KPA: I kind of fought for that a little bit actually. My whole argument was that marketing is going to say it no matter what. I’m a firm believer that you want the movie to stand on its own regardless of marketing, but at the same time I just don’t know anyone that would go to a movie called The Stanford Prison Experiment and not know anything about it and not know it was based on a true thing. I talked about it when I first got involved in the film that “based on a true story” means nothing anymore. The movie I was using for an example was the one where Eric Bana plays a cop who is hunting demons in New York City (“Deliver Us from Evil”), and the trailer says it was “based on a true story.” There are demons in New York; we know this as fact, right? There are not people who hunt demons in New York. Maybe there’s someone who said he does once, but that doesn’t mean it is based on a true story. So, it just doesn’t mean anything to people anymore and it doesn’t carry any weight or value. I tried to think of some other vernacular it could be. I didn’t want it to be like this is a true story because then that says everything in it is true, which is a lie. As soon as you make a movie on anything, nothing in it is true anymore.
BK: With movies based on real events there are dramatic liberties taken, but with this one it sounds like that wasn’t entirely the case.
KPA: I think we reduced the dramatic liberties quite a bit. I think if you look at a movie, for example, like “Lincoln” which takes voting public record and changes it. I don’t mean to slam the film, I like the film quite a bit, but when they’re voting they change the numbers to make it more suspenseful. I don’t think we took any liberties anywhere near that extreme. Maybe some people who were in the experiment could argue that it wasn’t really that intense or something like that. Others may argue that the intensity comes from putting the camera in their faces or the artistic representation of it. Two of our biggest liberties are when Ezra (Miller) and Brett (Davern) escape the prison. In real life the guy really did take a panel off. He was a guitar player and took the panel off with a sundial, broke the lock and I think they tried to open a door, but a guard was there and admonished them and told them that they had to fix the lock. We added an extra couple hundred feet. When we were doing that we said that we were gonna add this chase sequence because the movie needs to breathe and open up a bit. I thought Tim (Talbott) had done a really good job with that in the script. But then when Phil (Zimbardo) comes around and the other guys, there’s a reason we never see them touch them because they didn’t. That was where we were embellishing a little bit for the sake of the narrative, but we’re not abandoning the fundamentals of what this experiment was about. Those guys did not touch them or physically harass them so we didn’t show that, and having Phil involved was a really good and constant reminder of what those fundamentals are that we shouldn’t change. The ending, when they called it off, actually Phil and Christina kind of said that they needed to call this off and they came up with a plan to do it professionally. For me, you show that and there is an anti-climactic nature to that. I think the emotions are real and that they were being felt, and we just put them in at different times for the ending. I was really interested in making a film that could hold up. If you sit down and watch the documentary “Quiet Rage,” you will go oh, that is actually pretty similar. I didn’t want to make a movie that would replace that or replace “The Lucifer Effect.” I wanted to make a film that would work in tandem with those where it would feel like you could gain something a little more emotional and different than if you just did the academia side.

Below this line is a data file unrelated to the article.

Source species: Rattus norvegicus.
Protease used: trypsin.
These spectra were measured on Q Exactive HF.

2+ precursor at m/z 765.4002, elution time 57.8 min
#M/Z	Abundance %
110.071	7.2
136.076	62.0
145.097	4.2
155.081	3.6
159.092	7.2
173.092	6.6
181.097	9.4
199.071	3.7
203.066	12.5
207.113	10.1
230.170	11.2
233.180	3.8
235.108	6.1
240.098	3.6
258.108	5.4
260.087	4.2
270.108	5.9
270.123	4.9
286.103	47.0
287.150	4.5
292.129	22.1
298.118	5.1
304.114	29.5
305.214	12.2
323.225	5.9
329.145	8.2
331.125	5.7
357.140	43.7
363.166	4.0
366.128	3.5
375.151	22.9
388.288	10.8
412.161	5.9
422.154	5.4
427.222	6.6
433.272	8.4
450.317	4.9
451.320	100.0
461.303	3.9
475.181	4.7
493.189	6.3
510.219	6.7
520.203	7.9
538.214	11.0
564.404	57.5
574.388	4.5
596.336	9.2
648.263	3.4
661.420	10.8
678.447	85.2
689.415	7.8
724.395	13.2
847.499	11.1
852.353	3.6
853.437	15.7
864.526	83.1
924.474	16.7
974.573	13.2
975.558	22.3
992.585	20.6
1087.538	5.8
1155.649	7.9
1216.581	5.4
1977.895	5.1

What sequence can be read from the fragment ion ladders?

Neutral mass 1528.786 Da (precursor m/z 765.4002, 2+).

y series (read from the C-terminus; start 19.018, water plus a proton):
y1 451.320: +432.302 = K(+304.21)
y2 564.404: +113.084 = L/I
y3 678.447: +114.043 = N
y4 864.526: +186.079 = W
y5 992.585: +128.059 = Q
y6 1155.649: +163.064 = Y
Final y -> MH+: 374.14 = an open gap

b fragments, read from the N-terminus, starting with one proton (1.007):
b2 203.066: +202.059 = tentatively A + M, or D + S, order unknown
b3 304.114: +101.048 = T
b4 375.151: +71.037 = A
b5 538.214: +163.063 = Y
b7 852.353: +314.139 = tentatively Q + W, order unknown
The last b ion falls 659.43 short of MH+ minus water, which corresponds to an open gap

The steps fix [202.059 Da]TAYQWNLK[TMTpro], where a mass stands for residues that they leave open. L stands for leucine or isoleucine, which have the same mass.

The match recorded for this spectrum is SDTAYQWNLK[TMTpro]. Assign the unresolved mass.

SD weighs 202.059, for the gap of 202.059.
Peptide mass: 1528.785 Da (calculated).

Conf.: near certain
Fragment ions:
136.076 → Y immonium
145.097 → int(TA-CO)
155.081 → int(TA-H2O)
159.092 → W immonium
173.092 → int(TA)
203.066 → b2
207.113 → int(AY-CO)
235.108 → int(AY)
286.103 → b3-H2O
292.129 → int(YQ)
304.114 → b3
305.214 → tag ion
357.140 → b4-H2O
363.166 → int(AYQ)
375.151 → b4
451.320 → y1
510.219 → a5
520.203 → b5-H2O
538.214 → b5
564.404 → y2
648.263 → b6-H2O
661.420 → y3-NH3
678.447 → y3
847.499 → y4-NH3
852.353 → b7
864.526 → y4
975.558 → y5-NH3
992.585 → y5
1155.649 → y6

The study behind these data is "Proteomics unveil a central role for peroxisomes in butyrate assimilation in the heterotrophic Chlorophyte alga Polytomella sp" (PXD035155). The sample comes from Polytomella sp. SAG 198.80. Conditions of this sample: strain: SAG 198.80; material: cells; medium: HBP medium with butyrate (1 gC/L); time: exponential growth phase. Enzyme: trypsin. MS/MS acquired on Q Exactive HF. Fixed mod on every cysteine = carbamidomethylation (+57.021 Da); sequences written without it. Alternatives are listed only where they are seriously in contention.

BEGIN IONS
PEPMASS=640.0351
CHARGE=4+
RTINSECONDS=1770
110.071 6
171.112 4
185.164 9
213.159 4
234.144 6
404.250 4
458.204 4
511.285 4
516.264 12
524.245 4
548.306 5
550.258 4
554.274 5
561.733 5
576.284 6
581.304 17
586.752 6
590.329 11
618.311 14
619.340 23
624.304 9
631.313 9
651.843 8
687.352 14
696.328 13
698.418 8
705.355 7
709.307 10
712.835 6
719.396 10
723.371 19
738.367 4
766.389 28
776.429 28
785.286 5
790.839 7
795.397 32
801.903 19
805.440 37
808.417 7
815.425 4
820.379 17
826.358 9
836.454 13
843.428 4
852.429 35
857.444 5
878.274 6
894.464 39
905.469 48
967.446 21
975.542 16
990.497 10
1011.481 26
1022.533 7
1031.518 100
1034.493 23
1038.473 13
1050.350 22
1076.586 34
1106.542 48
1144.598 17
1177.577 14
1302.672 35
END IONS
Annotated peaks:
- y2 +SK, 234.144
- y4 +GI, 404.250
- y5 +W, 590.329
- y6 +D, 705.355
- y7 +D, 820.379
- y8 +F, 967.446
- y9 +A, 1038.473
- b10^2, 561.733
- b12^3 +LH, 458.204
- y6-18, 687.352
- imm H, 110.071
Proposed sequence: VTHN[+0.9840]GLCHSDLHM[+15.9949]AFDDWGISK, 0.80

BK: The actors are all fantastic in the movie and they each give very intense performances. Watching them made me wonder if the movie was an experiment on them.